SneakyPete, in some cases I suppose I would agree. When doing a very detailed interior, for example. My experience is all wood-framed residential, so that's my frame of reference. When framing a house, a carpenter wants to know where to snap lines. Making them add or subtract 1 3/4" or 2 3/4" at every single wall is a PIA, in my experience. Even if it's easier for the person drawing, or if it makes the drawings look cleaner.

1  · 
Wood Guy

tintt, they are closed groups on Facebook, but you can ask to join. It was either Construction Pros or Contractor Lounge. I believe it was the first.

There are also older threads in The Entre Architect Community on FB, which I highly recommend if you're an architect. I got special approval (I'm a designer/builder) but generally they only let in architects, and it's a very positive and supportive group.

 · 
GeoffL

face of stud is the most logical and useful in the field.  But designers pulling a string in CAD are just selecting one side of PTN.  How do you resolve this with CAD / BIM?

Jun 7, 18 7:46 am  · 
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Non Sequitur

C/L of stud is the most logical.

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Almosthip7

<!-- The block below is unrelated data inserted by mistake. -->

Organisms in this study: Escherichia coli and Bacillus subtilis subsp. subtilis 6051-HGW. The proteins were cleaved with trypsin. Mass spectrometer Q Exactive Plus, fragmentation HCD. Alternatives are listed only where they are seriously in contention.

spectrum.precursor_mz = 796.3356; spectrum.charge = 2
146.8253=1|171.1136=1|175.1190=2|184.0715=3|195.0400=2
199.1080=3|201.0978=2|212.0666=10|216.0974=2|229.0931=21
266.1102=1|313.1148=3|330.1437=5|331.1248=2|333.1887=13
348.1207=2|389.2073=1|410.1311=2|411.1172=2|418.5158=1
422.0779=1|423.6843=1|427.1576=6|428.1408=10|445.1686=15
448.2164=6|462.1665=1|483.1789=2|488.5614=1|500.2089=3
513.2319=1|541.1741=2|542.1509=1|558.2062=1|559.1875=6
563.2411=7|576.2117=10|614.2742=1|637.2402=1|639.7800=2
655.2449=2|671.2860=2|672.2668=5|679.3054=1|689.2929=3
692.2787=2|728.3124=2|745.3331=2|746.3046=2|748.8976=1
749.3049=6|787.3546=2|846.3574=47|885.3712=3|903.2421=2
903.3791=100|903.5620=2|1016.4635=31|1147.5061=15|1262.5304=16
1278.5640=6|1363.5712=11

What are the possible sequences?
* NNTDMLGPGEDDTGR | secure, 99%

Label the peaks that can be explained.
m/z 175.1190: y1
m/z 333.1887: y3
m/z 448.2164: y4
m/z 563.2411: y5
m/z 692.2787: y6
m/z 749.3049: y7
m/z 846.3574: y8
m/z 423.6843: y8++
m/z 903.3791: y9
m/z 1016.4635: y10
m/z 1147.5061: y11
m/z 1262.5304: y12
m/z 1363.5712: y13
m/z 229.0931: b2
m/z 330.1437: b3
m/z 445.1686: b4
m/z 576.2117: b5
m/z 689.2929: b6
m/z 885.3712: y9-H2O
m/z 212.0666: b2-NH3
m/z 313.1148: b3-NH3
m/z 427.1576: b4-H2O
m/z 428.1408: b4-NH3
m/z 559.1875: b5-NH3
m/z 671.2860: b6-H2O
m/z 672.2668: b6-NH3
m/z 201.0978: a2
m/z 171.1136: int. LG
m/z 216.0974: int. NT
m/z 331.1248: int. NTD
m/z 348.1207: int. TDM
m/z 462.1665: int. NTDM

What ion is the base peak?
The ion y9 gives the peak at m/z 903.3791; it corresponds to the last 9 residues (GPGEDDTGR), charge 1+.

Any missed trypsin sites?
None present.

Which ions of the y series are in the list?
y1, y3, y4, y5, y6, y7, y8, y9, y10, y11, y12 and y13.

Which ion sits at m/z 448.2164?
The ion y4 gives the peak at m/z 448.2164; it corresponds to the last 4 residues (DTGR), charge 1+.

How do you put a tape measure on the C/L of stud?

1  · 
Non Sequitur

I get the point behind face of stud, but my contractors always chalk up the C/L of wall track on the slab first. Been doing that for over 10y now. I won't dimension, for example, a counter lenght or exterior wall to C/L of stud. That's just silly.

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Wood Guy

As a former and still occasional carpenter, I strongly dislike centerline measurements. Why make me do math? Why is centerline more logical? Centerline looks cleaner on a drawing, that is the only reason architects like it, IMO.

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Non Sequitur

Wood Guy, yes, it makes drawings much cleaner since more than basic constructions notes often crowd the page, however, my GCs have no issues with it for general wall layouts. I would not dimensions from C/L for a door jamb for example. As a tangential point, using C/L of walls when laying out several units/offices, esp with revit, makes changing wall types easier during the CD phase.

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SneakyPete

Metal runners can be aligned to centerlines on the floor. No math required.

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atelier nobody

I prefer face of stud, too, for the same reason carpenters like it: tape, snap line, no math. On the other hand, I've never met a carpenter who can't add or subtract 1-3/4" in his head almost without conscious thought. The big exception to face of stud is where room square footages need to be broken out accurately (e.g. BOMA leasing requirements) - I've done projects where we dimensioned to face of stud for the CDs but I had to go in and add partition centerlines on a non-plotting layer to produce a required report to the CA Department of Education.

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Non Sequitur